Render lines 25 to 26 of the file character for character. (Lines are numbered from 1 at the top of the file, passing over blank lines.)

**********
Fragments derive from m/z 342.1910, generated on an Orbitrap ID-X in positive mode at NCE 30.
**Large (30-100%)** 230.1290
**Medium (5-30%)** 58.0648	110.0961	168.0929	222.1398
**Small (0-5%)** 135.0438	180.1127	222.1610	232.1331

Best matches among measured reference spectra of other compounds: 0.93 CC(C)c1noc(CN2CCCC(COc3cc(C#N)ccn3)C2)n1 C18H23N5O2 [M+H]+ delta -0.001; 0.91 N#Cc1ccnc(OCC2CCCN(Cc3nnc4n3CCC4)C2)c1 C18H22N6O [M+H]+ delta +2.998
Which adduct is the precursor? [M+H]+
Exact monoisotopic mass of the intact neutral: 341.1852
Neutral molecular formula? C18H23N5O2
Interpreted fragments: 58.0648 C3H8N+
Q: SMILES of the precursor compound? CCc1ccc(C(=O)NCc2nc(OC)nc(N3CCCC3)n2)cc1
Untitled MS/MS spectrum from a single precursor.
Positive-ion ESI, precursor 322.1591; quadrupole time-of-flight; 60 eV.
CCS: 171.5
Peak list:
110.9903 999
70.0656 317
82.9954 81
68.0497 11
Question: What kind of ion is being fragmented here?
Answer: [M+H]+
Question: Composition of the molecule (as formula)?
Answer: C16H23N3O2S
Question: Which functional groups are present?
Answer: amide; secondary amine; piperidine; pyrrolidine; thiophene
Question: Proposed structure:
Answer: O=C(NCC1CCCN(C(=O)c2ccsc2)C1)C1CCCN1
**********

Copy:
Question: Proposed structure:
Answer: O=C(NCC1CCCN(C(=O)c2ccsc2)C1)C1CCCN1